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Diversity, Equity and Inclusion

U.S. Department of Justice Grant Aims to Bolster Gender-Based Violence Prevention

Cal Poly has been awarded a $300,000 grant from the U.S. Department of Justice to bolster the university’s gender-based violence support services.

Cal Poly is one of 53 universities nationwide to receive the Campus Program grant through the federal justice department’s Office on Violence Against Women (OVW), which will provide funding over a three-year span. Christine Hackman, assistant professor in the Kinesiology and Public Health Department, and Christina Kaviani, director of the Safer and Men and Masculinity programs, led Cal Poly’s efforts to secure the multi-year grant.

The funds will be used to enhance gender-based violence prevention and response efforts on campus, among other priorities, Kaviani said. The goal of the Campus Program grant is to create systemic, sustainable culture change at the university level. 

“This grant is an incredible opportunity for Cal Poly to be a U.S. leader in reducing sexual assault and intimate partner violence on college campuses,” Kaviani said. “We plan to do this by offering more prevention education with a coordinated team of talented individuals in the San Luis Obispo community. We are truly coming together to disseminate the prevention work in our various communities in an effective, data-driven manner.”

Programming will be implemented with oversight from a “Core 7” group of campus partners, including members from Safer, the University Police Department, the Office of Equal Opportunity (Title IX), Dean of Students, and off-campus partners from RISE and the San Luis Obispo Police Department.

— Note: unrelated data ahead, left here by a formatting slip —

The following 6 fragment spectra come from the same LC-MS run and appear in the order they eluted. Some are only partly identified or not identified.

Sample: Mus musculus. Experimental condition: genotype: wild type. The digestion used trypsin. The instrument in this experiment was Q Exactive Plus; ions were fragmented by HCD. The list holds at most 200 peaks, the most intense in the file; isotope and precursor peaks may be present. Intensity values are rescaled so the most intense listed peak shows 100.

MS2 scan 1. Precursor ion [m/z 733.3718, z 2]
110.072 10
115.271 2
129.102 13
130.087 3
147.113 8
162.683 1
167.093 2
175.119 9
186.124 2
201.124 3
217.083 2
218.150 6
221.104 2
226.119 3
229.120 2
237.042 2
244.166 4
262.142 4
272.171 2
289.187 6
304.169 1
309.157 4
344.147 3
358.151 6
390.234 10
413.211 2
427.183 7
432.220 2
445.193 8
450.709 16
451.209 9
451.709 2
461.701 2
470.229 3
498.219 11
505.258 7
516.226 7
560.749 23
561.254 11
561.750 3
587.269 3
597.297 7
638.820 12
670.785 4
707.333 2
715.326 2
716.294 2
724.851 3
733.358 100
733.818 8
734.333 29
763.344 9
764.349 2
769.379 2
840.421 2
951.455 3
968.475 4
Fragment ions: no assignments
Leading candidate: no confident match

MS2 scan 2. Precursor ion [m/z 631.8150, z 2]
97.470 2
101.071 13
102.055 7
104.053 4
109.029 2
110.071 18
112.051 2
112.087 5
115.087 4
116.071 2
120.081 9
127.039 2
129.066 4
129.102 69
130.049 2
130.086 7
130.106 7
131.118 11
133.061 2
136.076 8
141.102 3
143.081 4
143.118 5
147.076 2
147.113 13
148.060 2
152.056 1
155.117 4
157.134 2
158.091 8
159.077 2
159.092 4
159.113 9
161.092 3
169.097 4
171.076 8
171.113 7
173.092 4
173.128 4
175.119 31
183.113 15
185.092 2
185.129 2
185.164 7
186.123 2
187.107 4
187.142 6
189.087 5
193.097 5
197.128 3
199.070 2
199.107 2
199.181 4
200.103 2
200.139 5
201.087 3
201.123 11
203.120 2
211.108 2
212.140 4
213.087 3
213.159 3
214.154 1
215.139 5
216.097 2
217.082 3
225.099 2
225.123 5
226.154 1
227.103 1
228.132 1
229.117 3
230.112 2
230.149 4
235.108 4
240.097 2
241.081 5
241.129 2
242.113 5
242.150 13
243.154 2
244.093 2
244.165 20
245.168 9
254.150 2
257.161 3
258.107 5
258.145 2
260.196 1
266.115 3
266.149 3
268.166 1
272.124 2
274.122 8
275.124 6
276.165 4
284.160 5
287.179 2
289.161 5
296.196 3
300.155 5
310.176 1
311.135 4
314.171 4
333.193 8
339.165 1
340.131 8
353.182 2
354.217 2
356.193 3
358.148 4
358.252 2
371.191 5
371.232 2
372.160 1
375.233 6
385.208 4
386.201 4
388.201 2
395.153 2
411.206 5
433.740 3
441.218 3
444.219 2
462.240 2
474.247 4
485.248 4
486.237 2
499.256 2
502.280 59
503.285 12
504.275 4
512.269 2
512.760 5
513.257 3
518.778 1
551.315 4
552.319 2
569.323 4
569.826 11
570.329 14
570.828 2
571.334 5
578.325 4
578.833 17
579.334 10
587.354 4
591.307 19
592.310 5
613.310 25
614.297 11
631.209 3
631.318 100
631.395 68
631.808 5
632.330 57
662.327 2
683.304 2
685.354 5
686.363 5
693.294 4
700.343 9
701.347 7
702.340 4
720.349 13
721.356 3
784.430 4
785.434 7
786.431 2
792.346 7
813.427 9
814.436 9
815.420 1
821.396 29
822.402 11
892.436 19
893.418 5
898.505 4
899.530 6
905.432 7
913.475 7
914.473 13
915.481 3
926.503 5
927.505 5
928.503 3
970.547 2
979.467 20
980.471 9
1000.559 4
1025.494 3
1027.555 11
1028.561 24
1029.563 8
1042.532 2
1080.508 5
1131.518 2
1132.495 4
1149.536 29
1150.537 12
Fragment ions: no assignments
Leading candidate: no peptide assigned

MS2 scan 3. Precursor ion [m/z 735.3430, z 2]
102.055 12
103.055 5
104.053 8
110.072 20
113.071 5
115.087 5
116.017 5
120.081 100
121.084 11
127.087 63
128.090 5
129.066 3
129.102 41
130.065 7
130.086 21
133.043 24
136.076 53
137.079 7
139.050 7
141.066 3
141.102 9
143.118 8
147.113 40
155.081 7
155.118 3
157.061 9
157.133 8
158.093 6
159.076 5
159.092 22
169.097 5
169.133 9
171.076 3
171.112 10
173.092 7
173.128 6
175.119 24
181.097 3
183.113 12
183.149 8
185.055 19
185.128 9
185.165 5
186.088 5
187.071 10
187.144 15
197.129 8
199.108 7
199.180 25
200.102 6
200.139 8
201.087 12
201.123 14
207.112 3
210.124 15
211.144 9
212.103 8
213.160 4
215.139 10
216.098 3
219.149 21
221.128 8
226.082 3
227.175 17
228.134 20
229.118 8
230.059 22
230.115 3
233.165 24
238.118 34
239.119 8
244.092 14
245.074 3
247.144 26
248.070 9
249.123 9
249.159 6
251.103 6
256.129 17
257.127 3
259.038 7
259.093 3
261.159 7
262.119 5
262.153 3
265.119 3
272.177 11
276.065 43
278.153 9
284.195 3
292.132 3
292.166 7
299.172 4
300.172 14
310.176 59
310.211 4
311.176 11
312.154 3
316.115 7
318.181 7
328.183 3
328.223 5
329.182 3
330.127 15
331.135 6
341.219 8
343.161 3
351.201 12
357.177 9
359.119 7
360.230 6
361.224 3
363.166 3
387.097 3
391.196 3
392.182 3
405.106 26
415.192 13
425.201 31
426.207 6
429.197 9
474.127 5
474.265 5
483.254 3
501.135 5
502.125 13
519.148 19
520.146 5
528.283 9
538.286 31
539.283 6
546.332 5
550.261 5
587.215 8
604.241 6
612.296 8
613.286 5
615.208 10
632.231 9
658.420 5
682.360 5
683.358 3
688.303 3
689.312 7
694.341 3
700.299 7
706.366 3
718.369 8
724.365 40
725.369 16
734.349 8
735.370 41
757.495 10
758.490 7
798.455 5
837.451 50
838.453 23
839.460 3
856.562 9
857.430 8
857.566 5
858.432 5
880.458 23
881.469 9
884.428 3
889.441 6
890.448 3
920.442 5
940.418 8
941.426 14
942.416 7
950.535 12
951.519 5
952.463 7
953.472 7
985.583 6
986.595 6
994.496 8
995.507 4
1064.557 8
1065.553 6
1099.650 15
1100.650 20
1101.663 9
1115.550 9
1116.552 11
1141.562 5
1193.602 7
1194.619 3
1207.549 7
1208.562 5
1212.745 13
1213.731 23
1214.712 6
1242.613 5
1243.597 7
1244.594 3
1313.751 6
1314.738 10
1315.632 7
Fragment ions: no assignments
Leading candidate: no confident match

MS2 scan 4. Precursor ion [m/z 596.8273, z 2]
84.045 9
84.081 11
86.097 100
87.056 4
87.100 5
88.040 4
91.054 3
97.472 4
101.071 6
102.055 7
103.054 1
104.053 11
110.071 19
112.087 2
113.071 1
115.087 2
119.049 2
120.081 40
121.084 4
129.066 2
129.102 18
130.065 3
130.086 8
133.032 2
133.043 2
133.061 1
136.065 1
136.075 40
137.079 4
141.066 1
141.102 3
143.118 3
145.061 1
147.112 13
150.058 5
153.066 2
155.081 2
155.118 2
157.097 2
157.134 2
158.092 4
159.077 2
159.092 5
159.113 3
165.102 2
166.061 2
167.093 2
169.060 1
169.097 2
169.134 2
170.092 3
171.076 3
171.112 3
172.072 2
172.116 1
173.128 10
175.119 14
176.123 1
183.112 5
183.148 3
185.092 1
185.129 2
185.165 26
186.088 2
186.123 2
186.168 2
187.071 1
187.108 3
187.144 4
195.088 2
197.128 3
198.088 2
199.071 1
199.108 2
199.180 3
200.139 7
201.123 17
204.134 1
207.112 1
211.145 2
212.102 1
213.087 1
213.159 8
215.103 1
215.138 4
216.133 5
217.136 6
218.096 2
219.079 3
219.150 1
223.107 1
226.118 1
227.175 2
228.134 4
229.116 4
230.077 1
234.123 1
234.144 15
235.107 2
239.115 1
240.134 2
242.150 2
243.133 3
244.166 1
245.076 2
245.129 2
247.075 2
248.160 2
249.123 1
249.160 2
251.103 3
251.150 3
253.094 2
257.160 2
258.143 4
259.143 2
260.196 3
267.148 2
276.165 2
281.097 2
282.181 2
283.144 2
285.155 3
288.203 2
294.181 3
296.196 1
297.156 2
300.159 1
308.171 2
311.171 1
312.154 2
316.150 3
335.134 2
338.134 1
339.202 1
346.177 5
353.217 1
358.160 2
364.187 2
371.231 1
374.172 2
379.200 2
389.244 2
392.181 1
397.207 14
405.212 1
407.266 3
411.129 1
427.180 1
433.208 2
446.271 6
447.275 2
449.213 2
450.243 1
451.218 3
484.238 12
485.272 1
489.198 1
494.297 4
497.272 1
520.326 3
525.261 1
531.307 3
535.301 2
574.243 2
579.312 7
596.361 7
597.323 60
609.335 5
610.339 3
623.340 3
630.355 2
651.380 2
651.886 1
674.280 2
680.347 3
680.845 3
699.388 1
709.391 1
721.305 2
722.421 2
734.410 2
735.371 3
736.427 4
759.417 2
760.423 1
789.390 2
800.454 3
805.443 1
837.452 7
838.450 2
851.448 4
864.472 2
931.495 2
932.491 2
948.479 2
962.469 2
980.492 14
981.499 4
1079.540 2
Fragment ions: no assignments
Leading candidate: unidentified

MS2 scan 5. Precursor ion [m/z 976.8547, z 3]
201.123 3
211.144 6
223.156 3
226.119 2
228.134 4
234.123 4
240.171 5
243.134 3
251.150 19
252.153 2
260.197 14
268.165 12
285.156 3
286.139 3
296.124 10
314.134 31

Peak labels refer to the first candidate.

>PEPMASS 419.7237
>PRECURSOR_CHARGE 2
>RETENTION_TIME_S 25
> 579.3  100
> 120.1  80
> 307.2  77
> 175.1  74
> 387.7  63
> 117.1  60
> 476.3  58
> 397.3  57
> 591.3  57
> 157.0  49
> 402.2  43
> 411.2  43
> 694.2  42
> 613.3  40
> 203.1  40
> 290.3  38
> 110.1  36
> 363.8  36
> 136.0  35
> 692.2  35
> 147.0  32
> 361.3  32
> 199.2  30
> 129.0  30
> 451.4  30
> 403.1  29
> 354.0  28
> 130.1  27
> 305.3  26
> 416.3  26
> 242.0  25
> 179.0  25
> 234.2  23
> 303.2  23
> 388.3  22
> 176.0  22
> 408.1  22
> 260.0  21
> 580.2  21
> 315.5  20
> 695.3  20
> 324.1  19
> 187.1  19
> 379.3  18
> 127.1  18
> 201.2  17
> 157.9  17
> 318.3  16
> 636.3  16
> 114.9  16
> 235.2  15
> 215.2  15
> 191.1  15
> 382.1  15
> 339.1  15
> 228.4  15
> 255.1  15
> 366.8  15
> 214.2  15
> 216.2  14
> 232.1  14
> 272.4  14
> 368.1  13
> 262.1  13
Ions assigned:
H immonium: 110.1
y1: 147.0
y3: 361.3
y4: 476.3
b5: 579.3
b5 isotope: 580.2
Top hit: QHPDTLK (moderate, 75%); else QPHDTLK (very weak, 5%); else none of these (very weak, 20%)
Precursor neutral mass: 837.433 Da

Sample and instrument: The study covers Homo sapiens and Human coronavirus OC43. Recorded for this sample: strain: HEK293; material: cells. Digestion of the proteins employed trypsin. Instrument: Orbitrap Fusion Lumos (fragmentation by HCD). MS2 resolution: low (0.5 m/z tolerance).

“We feel honored to receive this grant to help us create systematic strategic change on our campus and in our community,” Dean of Students Kathleen McMahon said. “We are excited to expand our prevention efforts, as well as bolster our victim response services, to help shift the climate on gender-based violence.”

“Gender-based violence impacts the overall health and success of our students who experience it,” added Brenda Trobaugh, deputy chief of University Police. “This grant will help us create positive change that will empower and support the survivors and allow us to take steps to change the behaviors that contribute to these acts.”

In addition, the program’s gender-based violence prevention committee, which consists of more than 40 different campus and surrounding community partners, will assist with the oversight, implementation and success of the grant.

Created in 1995, the OVW is an office within the U.S. Department of Justice that provides assistance to organizations and communities developing programs, policies and practices aimed at ending domestic violence, dating violence, sexual assault and stalking. The OVW currently administers 25 grant programs to help address the unique challenges many colleges and universities face in preventing and responding to incidents on campus.